New study reveals how ancient volcanoes shaped our world

Scientists analyzed mercury levels from core samples from the Mochras Farm (Llanbedr) borehole in Wales to estimate how much and how rapidly carbon was released during ancient volcano events in Earth's history. Credit: Stephen Hesselbo.

Scientists have made a groundbreaking discovery that sheds new light on how ancient volcanoes have had a huge impact on Earth’s climate and possibly led to mass extinctions.

A team of international researchers, including experts from Penn State and the University of Oxford, have developed a new way to measure the carbon emissions from massive volcanic eruptions that happened millions of years ago.

Their findings, published in the journal Nature Geosciences, could change how we understand the relationship between volcanic activity and climate change.

Long ago, the Earth experienced volcanic events known as large igneous provinces (LIPs). These weren’t your ordinary eruptions – they lasted for millions of years and created vast flows of lava that could stretch for hundreds of miles.

Scientists believe these events are similar to human-caused climate change because they released enormous amounts of carbon dioxide into the atmosphere very quickly, in geological terms.

Isabel Fendley, an assistant research professor at Penn State and the lead author of the study, explains that understanding exactly how much carbon these ancient eruptions released has been a major challenge.

But their new research has started to solve this puzzle by looking at levels of mercury in rock samples from around 185 million years ago. Mercury is a key indicator because it’s released into the atmosphere during volcanic eruptions.

The team analyzed cores from the Mochras borehole in Wales, UK, which provided a detailed record of the early Jurassic period.

They noticed an increase in mercury levels linked to the activity of the Karoo-Ferrar LIP, a significant volcanic event, and the Toarcian Oceanic Anoxic Event, a time of major environmental changes.

Surprisingly, the amount of carbon emissions estimated from the mercury levels was lower than what scientists previously thought necessary to cause such drastic environmental shifts.

This led the researchers to conclude that the volcanoes might have triggered additional climate feedback loops – processes that could lead to more warming in response to the initial increase in temperatures.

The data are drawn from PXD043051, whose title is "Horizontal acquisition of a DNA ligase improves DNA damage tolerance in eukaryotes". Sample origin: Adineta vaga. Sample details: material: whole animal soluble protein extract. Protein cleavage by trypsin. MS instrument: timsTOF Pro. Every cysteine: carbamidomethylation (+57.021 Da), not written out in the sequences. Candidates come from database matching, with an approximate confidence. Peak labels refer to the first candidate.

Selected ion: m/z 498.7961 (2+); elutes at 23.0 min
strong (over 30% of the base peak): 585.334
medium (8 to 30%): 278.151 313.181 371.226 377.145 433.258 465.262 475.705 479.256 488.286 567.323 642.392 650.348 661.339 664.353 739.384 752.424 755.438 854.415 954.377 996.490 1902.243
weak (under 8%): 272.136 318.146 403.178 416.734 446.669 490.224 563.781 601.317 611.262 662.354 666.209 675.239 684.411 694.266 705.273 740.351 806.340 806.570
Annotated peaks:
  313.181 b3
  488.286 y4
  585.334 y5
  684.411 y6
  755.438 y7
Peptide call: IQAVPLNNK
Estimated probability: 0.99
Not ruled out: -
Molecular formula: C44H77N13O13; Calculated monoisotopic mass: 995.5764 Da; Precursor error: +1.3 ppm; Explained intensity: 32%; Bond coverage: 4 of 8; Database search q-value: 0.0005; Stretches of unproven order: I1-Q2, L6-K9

This means the actual impact of the volcanic carbon emissions might be amplified by these feedbacks, something current models might underestimate.

The importance of this discovery goes beyond just understanding ancient climate changes. It’s also crucial for predicting future climate scenarios and the potential impact of releasing large amounts of carbon dioxide into the atmosphere.

Estimating carbon emissions from ancient LIPs has always been difficult. For example, the lava from the Karoo-Ferrar LIP, which occurred on the ancient supercontinent Gondwana, is now scattered across Southern Africa, Antarctica, and Tasmania.

By focusing on mercury – a substance that was rarely found in high concentrations before human industrial activity – the scientists could identify the extra mercury from volcanic eruptions.

Using the ratio of mercury to carbon emissions from modern volcanoes, they estimated the carbon released by these ancient giants. The core samples from Wales were key to this research, offering a rare glimpse into volcanic activity over millions of years.

This study, supported by the European Research Council and the Natural Environment Research Council, involved a team of scientists including Joost Frieling, Tamsin Mather, Hugh Jenkyns, Michael Ruhl, and Stephen Hesselbo.

Their work opens up new paths for understanding how volcanic eruptions can affect the Earth’s climate, helping us to prepare for the future by looking into the past.